Truth and Reconciliation on Campus
U of T committee reviewing implications of TRC's report for the university
The injustices Indigenous people have faced throughout history have become a big focus for the Canadian government.
The Truth and Reconciliation Commission (TRC) of Canada recently published Calls to Action outlining the ways the country can continue the reconciliation process and improve the future for all Indigenous people.
The University of Toronto, having played an important role in the country and its history, is addressing the TRC’s Calls to Action as they apply to the university.
This resulted in the creation of the Truth and Reconciliation Commission Steering Committee, co-chaired by Jonathan Hamilton-Diabo, director of Aboriginal Student Services at First Nations House and coordinator for the Council for Aboriginal Initiatives, and Professor Stephen Toope, director of the Munk School of Global Affairs. The other members of the Committee are Indigenous Elders Lee Maracle and Andrew Wesley; Professor Eve Tuck, OISE; Professor Brian Gettler, department of historical studies at the University of Toronto Mississauga; Professor Bruce Kidd, vice-president and principal at the University of Toronto Scarborough; Professor Keren Rice, department of linguistics in the Faculty of Arts &Science; Dr. Lisa Richardson of the Faculty of Medicine; Hart House Warden John Monahan; students Diane Hill and James Bird; and staff member Jackie Esquimaux-Hamlin.
“The government’s involvement is a really big step and brings much needed attention to this important matter,” said Hamilton-Diabo. “When we read the TRC report, we looked at what the university has already been doing, ways to enhance what exists, and how we can create additional programming and services. This is a great opportunity to increase the Aboriginal presence on all three of our campuses.”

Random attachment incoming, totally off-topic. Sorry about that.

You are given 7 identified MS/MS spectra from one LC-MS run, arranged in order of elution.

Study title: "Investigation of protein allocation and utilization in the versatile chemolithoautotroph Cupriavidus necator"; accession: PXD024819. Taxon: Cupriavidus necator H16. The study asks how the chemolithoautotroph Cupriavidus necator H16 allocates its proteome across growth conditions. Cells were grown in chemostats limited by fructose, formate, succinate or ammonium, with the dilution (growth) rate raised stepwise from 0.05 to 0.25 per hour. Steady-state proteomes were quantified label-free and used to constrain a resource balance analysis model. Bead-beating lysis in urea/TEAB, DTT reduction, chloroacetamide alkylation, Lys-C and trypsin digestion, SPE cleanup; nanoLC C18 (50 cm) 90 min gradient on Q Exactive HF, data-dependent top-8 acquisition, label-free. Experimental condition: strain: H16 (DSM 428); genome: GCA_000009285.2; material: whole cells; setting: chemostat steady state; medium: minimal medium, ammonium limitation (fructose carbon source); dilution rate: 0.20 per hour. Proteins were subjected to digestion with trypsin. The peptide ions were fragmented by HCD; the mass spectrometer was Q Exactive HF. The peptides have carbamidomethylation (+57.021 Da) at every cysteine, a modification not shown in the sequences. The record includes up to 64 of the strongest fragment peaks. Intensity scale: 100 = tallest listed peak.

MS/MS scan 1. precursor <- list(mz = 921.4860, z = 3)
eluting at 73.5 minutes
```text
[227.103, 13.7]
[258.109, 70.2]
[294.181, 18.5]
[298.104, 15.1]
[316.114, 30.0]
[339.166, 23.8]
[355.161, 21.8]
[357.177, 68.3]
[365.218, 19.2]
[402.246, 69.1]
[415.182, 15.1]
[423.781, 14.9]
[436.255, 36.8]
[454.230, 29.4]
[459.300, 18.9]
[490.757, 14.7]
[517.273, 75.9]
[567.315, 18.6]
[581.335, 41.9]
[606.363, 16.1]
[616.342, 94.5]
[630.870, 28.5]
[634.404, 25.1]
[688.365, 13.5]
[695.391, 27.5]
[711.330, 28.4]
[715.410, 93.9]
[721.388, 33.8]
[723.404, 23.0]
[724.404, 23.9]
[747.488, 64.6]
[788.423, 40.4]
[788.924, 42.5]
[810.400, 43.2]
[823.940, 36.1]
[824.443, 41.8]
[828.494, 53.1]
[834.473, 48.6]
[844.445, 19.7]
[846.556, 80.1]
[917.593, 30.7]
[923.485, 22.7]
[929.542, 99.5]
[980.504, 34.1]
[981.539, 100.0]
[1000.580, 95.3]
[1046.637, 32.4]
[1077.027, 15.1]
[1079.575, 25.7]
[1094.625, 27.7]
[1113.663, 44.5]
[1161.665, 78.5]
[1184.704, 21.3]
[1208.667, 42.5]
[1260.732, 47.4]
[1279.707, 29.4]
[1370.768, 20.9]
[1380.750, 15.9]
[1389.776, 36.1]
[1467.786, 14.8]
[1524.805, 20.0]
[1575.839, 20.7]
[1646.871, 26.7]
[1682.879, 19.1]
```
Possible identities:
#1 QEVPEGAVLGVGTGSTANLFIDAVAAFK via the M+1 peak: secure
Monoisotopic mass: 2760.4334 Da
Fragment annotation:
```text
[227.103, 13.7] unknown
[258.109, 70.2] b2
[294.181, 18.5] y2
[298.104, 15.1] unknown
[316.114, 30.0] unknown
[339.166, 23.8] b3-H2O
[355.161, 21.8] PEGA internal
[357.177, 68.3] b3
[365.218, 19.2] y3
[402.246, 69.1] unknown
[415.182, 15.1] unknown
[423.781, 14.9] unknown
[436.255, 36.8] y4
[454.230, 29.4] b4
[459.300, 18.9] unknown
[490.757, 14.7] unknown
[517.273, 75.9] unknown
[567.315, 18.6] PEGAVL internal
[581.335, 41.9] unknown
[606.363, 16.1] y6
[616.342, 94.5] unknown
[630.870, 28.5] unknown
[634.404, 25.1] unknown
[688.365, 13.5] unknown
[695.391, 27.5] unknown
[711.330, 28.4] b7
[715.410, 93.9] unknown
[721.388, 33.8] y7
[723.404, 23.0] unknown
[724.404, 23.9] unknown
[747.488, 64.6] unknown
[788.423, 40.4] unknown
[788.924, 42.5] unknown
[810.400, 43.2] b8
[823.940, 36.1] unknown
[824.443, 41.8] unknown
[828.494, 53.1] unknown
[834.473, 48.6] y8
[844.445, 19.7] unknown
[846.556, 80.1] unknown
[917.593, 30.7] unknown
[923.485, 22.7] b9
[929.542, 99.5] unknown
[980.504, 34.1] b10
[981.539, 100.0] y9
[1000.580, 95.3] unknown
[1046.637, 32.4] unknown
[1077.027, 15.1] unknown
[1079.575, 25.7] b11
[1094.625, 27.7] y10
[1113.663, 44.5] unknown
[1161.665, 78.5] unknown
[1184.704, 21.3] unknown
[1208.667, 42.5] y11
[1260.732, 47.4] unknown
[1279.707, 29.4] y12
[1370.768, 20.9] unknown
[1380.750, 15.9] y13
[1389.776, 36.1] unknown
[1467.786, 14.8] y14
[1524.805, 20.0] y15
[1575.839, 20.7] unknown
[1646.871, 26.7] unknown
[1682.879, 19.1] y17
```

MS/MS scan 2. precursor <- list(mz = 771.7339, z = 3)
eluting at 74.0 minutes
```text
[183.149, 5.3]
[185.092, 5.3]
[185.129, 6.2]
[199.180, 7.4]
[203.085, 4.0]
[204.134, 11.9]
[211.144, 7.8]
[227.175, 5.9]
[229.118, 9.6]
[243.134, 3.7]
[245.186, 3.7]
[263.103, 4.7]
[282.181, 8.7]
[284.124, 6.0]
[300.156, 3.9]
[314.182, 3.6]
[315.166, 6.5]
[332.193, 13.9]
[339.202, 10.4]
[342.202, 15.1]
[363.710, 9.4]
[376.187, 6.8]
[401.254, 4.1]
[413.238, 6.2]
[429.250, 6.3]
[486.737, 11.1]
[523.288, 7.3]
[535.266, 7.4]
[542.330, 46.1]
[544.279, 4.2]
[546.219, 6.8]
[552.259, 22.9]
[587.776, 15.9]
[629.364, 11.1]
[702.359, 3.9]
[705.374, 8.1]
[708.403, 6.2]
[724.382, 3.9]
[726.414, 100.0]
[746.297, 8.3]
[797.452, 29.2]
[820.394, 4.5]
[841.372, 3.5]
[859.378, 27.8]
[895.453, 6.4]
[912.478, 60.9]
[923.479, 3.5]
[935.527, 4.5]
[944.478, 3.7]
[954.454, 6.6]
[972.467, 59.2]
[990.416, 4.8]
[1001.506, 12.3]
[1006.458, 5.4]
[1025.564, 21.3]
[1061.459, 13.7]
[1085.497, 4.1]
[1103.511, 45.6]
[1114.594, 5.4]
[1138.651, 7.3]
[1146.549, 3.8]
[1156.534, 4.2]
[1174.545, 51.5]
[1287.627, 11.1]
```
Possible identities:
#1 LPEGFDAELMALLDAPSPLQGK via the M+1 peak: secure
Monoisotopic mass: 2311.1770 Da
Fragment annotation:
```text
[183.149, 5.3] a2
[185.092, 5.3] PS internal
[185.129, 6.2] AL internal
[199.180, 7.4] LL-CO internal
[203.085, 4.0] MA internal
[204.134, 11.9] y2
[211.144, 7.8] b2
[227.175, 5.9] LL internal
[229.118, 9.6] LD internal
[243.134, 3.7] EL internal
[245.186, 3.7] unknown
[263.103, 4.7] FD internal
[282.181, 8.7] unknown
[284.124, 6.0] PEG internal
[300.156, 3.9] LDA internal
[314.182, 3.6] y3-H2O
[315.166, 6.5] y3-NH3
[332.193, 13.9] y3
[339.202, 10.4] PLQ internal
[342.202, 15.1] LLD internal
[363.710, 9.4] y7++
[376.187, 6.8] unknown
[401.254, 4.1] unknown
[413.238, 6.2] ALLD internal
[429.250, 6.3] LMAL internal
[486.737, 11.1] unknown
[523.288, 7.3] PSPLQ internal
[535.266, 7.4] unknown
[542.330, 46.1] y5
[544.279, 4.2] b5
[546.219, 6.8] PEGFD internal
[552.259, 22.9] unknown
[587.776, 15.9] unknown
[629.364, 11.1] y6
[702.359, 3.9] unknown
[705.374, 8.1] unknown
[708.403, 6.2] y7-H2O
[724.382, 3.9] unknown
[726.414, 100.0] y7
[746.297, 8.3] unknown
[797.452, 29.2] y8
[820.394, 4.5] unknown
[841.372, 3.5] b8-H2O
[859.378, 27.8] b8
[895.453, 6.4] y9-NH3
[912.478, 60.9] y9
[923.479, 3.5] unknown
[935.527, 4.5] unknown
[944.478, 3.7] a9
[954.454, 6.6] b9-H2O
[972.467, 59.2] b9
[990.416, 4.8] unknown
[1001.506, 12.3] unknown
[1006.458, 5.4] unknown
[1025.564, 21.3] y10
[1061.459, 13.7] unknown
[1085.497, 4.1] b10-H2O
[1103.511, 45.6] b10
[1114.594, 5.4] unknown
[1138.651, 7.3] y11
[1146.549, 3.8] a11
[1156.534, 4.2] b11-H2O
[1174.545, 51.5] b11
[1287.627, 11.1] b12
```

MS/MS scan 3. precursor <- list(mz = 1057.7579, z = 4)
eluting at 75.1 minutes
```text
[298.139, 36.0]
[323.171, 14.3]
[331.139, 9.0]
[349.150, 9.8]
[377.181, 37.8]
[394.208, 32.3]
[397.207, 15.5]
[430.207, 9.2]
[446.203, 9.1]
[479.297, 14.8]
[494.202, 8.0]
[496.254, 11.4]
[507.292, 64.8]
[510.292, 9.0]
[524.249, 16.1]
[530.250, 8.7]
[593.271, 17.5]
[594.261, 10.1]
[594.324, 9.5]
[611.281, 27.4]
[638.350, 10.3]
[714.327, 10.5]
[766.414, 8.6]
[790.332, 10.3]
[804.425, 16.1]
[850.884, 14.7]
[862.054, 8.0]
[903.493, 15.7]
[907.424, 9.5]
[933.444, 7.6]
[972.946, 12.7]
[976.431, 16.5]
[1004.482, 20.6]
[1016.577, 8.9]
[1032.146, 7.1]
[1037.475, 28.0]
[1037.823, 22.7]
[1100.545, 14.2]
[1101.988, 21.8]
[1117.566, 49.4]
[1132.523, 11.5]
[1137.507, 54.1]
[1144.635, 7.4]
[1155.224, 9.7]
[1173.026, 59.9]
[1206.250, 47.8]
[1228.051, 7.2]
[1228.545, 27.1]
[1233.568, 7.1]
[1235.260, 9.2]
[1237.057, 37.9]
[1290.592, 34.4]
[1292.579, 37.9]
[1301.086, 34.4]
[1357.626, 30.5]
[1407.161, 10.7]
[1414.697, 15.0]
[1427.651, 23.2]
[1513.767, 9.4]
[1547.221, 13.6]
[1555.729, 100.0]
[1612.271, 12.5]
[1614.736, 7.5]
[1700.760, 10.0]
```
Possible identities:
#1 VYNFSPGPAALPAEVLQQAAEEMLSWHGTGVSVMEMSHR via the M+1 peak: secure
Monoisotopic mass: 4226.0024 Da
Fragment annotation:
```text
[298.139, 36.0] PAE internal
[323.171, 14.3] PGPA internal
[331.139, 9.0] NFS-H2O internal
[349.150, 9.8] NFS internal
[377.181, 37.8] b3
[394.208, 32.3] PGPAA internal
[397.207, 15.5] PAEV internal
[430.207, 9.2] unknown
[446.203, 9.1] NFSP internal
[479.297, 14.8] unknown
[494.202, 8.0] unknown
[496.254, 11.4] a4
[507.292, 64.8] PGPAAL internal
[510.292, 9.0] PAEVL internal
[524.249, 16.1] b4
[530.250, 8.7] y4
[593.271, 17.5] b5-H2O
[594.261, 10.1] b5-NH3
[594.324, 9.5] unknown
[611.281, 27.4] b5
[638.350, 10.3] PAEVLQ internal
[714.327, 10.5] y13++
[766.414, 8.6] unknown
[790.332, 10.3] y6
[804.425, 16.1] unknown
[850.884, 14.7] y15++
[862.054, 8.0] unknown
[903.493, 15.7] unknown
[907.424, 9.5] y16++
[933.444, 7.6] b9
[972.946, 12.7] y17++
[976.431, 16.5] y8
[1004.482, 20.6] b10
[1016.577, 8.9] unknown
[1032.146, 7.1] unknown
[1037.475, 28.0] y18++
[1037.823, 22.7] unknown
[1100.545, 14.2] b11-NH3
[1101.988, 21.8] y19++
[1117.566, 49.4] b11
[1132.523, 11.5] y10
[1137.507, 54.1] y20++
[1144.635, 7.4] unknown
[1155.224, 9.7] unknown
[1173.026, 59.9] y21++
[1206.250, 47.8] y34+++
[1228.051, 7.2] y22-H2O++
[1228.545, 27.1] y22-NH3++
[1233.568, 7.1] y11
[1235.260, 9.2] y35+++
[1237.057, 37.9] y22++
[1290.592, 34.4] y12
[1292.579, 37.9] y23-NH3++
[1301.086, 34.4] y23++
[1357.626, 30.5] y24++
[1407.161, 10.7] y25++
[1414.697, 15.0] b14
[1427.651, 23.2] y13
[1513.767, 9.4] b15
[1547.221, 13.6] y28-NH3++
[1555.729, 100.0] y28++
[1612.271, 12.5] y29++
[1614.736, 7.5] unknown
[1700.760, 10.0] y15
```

Five working groups were created to provide recommendations on the subjects of Indigenous curriculum, Indigenous students, Indigenous faculty and staff, co-curricular programming, and research ethics and community relationships. These groups may choose to conduct additional consultations with members of the university community.
“Each working group has representation from faculty, staff, students and a member of the Aboriginal community,” said Hamilton-Diabo. “We are encouraging everyone to share their voice and submit their recommendations. Our goal is to making this as collaborative as possible and increase dialogue surrounding these issues.”
Written submissions regarding implementation of the Truth and Reconciliation Commission’s Calls to Action as they apply to the university can be sent to email@example.com by October 1, 2016. All submissions will be reviewed by the Steering Committee and will help influence the Committee’s recommendations to the president and vice-president and provost. An interim report is expected by June 30, 2016.
With the marking of Canada’s sesquicentennial, the university will also include Indigenous issues, research and themes as they pertain to the history of Canada and U of T.
“With 150 years behind us as a nation, it’s important to understand our history as well as today’s culture,” said Hamilton-Diabo. “Reflecting on events of the past allows us to set a direction for a better future for the Indigenous peoples of our university and our country.”